Since the beginning of the crisis in Ukraine, UNESCO has acted within the framework of its mandate, in particular to protect culture. The agency released its latest progress report on Tuesday.
Heritage for peace
Although the most pressing priority is the protection of civilian life as the Russian advance continues, Audrey Azoulay, UNESCO Director-General, said in a statement that cultural heritage “must be safeguarded as a testimony of the past, but also as a catalyst for peace and cohesion for the future, which the international community has a duty to protect and preserve”.
The agency is in regular contact with all relevant institutions, as well as with Ukrainian cultural professionals, to assess the situation and to reinforce the protection of cultural properties.
Designated for protection
“The first challenge is to mark cultural heritage sites and monuments, and recall their special status as protected areas under international law”, Ms. Azoulay continued.
.@UNESCO is mobilized in #Ukraine to #ProtectHeritage, culture and education.
This is a wealth of creativity, innovation and a source of resilience which Ukraine shares with humanity.https://t.co/UAm9XzOaFF pic.twitter.com/QUc5mwKMfs
— UNESCO 🏛️ #Education #Sciences #Culture 🇺🇳😷 (@UNESCO) March 9, 2022
According to the press release, the agency is in contact with Ukrainian authorities to mark cultural sites and monuments with the distinctive “Blue Shield” emblem of the 1954 Hague Convention for the Protection of Cultural Property in the Event of Armed Conflict, to avoid deliberate or accidental damages.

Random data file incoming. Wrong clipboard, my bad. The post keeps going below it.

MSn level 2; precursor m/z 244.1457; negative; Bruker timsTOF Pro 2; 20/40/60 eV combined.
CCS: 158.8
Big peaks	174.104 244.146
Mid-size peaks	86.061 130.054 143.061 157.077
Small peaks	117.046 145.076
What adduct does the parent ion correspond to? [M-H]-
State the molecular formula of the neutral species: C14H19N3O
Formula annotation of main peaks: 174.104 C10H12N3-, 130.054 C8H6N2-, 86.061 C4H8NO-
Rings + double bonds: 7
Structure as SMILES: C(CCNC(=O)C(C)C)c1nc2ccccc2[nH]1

World Heritage List
Properties inscribed on World Heritage list, such as Kyiv’s Saint-Sophia Cathedral and Related Monastic Buildings, and Kyiv-Pechersk Lavra, are considered a priority.
The marking process started last weekend at the site of L’viv’s Historic City Centre, in western Ukraine, where many have fled to following the fighting further east.
Respect international humanitarian law
At the beginning of the conflict the UN cultural agency had called for respect of international humanitarian law – notably the 1954 Hague Convention, and its two Protocols, “to ensure the prevention of damage to cultural heritage in all its forms”.
This includes the obligations under Security Council Resolution 2222 on the protection of journalists, media professionals and associated personnel in situations of conflict, to promote free, independent and impartial media as one of the essential foundations of a democratic society, and which can contribute to the protection of civilians.
The looting and destruction of cultural heritage has been a feature of armed conflict, UNESCO noted, for almost as long as the history of warfare itself.
Monitoring the damage
In partnership with the UN Institute for Training and Research, UNITAR, UNESCO is also analysing satellite imagery for priority sites, which are endangered or already impacted, in order to assess damage.
“As of today, a dozen priority sites are already covered by this monitoring system, including World Heritage Sites”, said Lazare Eloundou Assomo, Director of the UNESCO World Heritage Centre.
Furthermore, the agency has also contacted civil society specialists, “living heritage” professionals and practitioners, regarding the impact of the crisis on the situation of artists and cultural institutions.
Supporting the custodians of heritage
UNESCO is meeting on Wednesday and Thursday with Ukrainian cultural professionals, including World Heritage Site managers and museum directors, in order to determine what technical or financial assistance can be offered.
To address urgent needs, UNESCO will then mobilize international partners during an emergency response coordination meeting with UNITAR, the International Centre for the Study of the Preservation and Restoration of Cultural Property (ICCROM), Blue Shield International, the International Council of Museums (ICOM), the International Council on Monuments and Sites (ICOMOS) and ALIPH, among others.